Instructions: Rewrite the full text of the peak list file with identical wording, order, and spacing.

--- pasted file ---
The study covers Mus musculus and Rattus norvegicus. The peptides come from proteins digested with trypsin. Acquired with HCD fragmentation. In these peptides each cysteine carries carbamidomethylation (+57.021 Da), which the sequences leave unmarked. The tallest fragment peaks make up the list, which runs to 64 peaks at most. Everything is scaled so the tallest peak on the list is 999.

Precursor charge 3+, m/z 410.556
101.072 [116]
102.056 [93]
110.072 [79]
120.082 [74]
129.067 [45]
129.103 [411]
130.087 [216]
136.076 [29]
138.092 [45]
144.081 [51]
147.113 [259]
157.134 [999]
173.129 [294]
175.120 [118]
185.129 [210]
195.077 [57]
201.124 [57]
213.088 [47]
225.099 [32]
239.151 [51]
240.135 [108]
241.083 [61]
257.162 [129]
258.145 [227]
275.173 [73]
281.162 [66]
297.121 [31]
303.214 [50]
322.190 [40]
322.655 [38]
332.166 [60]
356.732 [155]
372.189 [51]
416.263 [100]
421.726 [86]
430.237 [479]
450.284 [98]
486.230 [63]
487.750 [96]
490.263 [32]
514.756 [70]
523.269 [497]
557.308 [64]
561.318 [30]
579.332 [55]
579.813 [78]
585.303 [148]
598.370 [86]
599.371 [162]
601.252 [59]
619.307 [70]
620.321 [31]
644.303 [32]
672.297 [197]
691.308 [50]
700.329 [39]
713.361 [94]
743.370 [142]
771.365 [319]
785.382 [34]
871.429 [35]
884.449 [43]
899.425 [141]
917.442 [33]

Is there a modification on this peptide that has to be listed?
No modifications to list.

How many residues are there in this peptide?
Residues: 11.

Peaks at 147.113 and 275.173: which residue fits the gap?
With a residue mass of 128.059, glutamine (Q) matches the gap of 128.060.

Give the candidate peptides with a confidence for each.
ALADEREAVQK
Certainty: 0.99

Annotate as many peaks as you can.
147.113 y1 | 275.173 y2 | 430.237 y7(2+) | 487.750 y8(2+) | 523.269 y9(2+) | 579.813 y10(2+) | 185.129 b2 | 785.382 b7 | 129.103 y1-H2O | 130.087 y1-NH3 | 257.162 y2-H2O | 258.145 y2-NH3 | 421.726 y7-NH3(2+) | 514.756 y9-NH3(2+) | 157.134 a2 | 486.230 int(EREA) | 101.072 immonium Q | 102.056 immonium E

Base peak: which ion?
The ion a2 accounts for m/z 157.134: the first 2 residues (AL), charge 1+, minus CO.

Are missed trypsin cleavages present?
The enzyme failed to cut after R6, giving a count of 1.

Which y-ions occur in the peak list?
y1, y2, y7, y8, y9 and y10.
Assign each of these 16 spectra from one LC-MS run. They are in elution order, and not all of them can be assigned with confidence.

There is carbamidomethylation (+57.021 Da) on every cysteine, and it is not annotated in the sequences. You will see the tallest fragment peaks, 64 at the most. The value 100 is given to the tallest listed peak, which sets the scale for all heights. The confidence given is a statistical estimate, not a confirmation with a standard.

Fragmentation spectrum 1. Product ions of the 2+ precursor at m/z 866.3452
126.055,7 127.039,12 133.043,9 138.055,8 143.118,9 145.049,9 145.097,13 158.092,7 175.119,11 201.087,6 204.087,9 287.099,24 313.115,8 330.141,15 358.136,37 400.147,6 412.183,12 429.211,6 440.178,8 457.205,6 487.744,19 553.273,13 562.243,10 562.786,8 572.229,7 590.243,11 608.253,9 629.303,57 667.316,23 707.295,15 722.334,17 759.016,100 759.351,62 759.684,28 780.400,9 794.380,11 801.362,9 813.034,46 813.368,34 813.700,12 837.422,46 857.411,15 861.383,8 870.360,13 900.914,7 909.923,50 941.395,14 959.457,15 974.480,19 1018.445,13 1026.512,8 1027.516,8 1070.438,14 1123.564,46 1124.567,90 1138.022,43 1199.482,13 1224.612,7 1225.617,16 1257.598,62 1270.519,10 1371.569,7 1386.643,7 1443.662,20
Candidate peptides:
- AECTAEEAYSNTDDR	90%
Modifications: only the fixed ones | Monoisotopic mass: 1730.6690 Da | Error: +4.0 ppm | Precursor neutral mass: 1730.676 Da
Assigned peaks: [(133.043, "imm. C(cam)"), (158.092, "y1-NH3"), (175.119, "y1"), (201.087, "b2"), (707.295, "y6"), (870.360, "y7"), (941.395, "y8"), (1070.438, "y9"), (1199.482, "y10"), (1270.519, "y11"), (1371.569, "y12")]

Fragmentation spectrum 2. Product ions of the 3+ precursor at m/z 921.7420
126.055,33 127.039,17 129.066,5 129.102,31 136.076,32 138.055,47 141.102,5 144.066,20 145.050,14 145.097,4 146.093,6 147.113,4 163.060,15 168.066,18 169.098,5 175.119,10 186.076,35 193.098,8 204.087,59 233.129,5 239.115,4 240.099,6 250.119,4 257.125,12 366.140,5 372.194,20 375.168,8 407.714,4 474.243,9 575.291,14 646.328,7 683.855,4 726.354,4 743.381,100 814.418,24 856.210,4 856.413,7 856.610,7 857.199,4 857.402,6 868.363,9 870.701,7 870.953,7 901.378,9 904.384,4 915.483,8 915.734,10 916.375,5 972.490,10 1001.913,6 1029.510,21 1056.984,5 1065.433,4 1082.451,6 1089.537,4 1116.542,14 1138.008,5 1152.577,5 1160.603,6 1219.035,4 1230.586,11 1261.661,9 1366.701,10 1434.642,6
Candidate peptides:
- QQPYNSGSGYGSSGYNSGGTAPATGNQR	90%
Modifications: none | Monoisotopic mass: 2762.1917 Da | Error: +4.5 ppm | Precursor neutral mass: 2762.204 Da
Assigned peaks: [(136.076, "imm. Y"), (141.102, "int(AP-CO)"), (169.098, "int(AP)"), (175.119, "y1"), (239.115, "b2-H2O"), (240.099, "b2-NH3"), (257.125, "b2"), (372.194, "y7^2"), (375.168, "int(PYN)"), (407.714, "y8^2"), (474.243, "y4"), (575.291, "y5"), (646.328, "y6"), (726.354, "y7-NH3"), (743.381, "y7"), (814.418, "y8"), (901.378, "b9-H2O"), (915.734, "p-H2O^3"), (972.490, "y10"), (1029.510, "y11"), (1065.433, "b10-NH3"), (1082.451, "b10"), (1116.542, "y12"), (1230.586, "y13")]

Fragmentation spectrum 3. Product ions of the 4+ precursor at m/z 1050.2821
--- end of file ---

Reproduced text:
The study covers Mus musculus and Rattus norvegicus. The peptides come from proteins digested with trypsin. Acquired with HCD fragmentation. In these peptides each cysteine carries carbamidomethylation (+57.021 Da), which the sequences leave unmarked. The tallest fragment peaks make up the list, which runs to 64 peaks at most. Everything is scaled so the tallest peak on the list is 999.

Precursor charge 3+, m/z 410.556
101.072 [116]
102.056 [93]
110.072 [79]
120.082 [74]
129.067 [45]
129.103 [411]
130.087 [216]
136.076 [29]
138.092 [45]
144.081 [51]
147.113 [259]
157.134 [999]
173.129 [294]
175.120 [118]
185.129 [210]
195.077 [57]
201.124 [57]
213.088 [47]
225.099 [32]
239.151 [51]
240.135 [108]
241.083 [61]
257.162 [129]
258.145 [227]
275.173 [73]
281.162 [66]
297.121 [31]
303.214 [50]
322.190 [40]
322.655 [38]
332.166 [60]
356.732 [155]
372.189 [51]
416.263 [100]
421.726 [86]
430.237 [479]
450.284 [98]
486.230 [63]
487.750 [96]
490.263 [32]
514.756 [70]
523.269 [497]
557.308 [64]
561.318 [30]
579.332 [55]
579.813 [78]
585.303 [148]
598.370 [86]
599.371 [162]
601.252 [59]
619.307 [70]
620.321 [31]
644.303 [32]
672.297 [197]
691.308 [50]
700.329 [39]
713.361 [94]
743.370 [142]
771.365 [319]
785.382 [34]
871.429 [35]
884.449 [43]
899.425 [141]
917.442 [33]

Is there a modification on this peptide that has to be listed?
No modifications to list.

How many residues are there in this peptide?
Residues: 11.

Peaks at 147.113 and 275.173: which residue fits the gap?
With a residue mass of 128.059, glutamine (Q) matches the gap of 128.060.

Give the candidate peptides with a confidence for each.
ALADEREAVQK
Certainty: 0.99

Annotate as many peaks as you can.
147.113 y1 | 275.173 y2 | 430.237 y7(2+) | 487.750 y8(2+) | 523.269 y9(2+) | 579.813 y10(2+) | 185.129 b2 | 785.382 b7 | 129.103 y1-H2O | 130.087 y1-NH3 | 257.162 y2-H2O | 258.145 y2-NH3 | 421.726 y7-NH3(2+) | 514.756 y9-NH3(2+) | 157.134 a2 | 486.230 int(EREA) | 101.072 immonium Q | 102.056 immonium E

Base peak: which ion?
The ion a2 accounts for m/z 157.134: the first 2 residues (AL), charge 1+, minus CO.

Are missed trypsin cleavages present?
The enzyme failed to cut after R6, giving a count of 1.

Which y-ions occur in the peak list?
y1, y2, y7, y8, y9 and y10.
Assign each of these 16 spectra from one LC-MS run. They are in elution order, and not all of them can be assigned with confidence.

There is carbamidomethylation (+57.021 Da) on every cysteine, and it is not annotated in the sequences. You will see the tallest fragment peaks, 64 at the most. The value 100 is given to the tallest listed peak, which sets the scale for all heights. The confidence given is a statistical estimate, not a confirmation with a standard.

Fragmentation spectrum 1. Product ions of the 2+ precursor at m/z 866.3452
126.055,7 127.039,12 133.043,9 138.055,8 143.118,9 145.049,9 145.097,13 158.092,7 175.119,11 201.087,6 204.087,9 287.099,24 313.115,8 330.141,15 358.136,37 400.147,6 412.183,12 429.211,6 440.178,8 457.205,6 487.744,19 553.273,13 562.243,10 562.786,8 572.229,7 590.243,11 608.253,9 629.303,57 667.316,23 707.295,15 722.334,17 759.016,100 759.351,62 759.684,28 780.400,9 794.380,11 801.362,9 813.034,46 813.368,34 813.700,12 837.422,46 857.411,15 861.383,8 870.360,13 900.914,7 909.923,50 941.395,14 959.457,15 974.480,19 1018.445,13 1026.512,8 1027.516,8 1070.438,14 1123.564,46 1124.567,90 1138.022,43 1199.482,13 1224.612,7 1225.617,16 1257.598,62 1270.519,10 1371.569,7 1386.643,7 1443.662,20
Candidate peptides:
- AECTAEEAYSNTDDR	90%
Modifications: only the fixed ones | Monoisotopic mass: 1730.6690 Da | Error: +4.0 ppm | Precursor neutral mass: 1730.676 Da
Assigned peaks: [(133.043, "imm. C(cam)"), (158.092, "y1-NH3"), (175.119, "y1"), (201.087, "b2"), (707.295, "y6"), (870.360, "y7"), (941.395, "y8"), (1070.438, "y9"), (1199.482, "y10"), (1270.519, "y11"), (1371.569, "y12")]

Fragmentation spectrum 2. Product ions of the 3+ precursor at m/z 921.7420
126.055,33 127.039,17 129.066,5 129.102,31 136.076,32 138.055,47 141.102,5 144.066,20 145.050,14 145.097,4 146.093,6 147.113,4 163.060,15 168.066,18 169.098,5 175.119,10 186.076,35 193.098,8 204.087,59 233.129,5 239.115,4 240.099,6 250.119,4 257.125,12 366.140,5 372.194,20 375.168,8 407.714,4 474.243,9 575.291,14 646.328,7 683.855,4 726.354,4 743.381,100 814.418,24 856.210,4 856.413,7 856.610,7 857.199,4 857.402,6 868.363,9 870.701,7 870.953,7 901.378,9 904.384,4 915.483,8 915.734,10 916.375,5 972.490,10 1001.913,6 1029.510,21 1056.984,5 1065.433,4 1082.451,6 1089.537,4 1116.542,14 1138.008,5 1152.577,5 1160.603,6 1219.035,4 1230.586,11 1261.661,9 1366.701,10 1434.642,6
Candidate peptides:
- QQPYNSGSGYGSSGYNSGGTAPATGNQR	90%
Modifications: none | Monoisotopic mass: 2762.1917 Da | Error: +4.5 ppm | Precursor neutral mass: 2762.204 Da
Assigned peaks: [(136.076, "imm. Y"), (141.102, "int(AP-CO)"), (169.098, "int(AP)"), (175.119, "y1"), (239.115, "b2-H2O"), (240.099, "b2-NH3"), (257.125, "b2"), (372.194, "y7^2"), (375.168, "int(PYN)"), (407.714, "y8^2"), (474.243, "y4"), (575.291, "y5"), (646.328, "y6"), (726.354, "y7-NH3"), (743.381, "y7"), (814.418, "y8"), (901.378, "b9-H2O"), (915.734, "p-H2O^3"), (972.490, "y10"), (1029.510, "y11"), (1065.433, "b10-NH3"), (1082.451, "b10"), (1116.542, "y12"), (1230.586, "y13")]

Fragmentation spectrum 3. Product ions of the 4+ precursor at m/z 1050.2821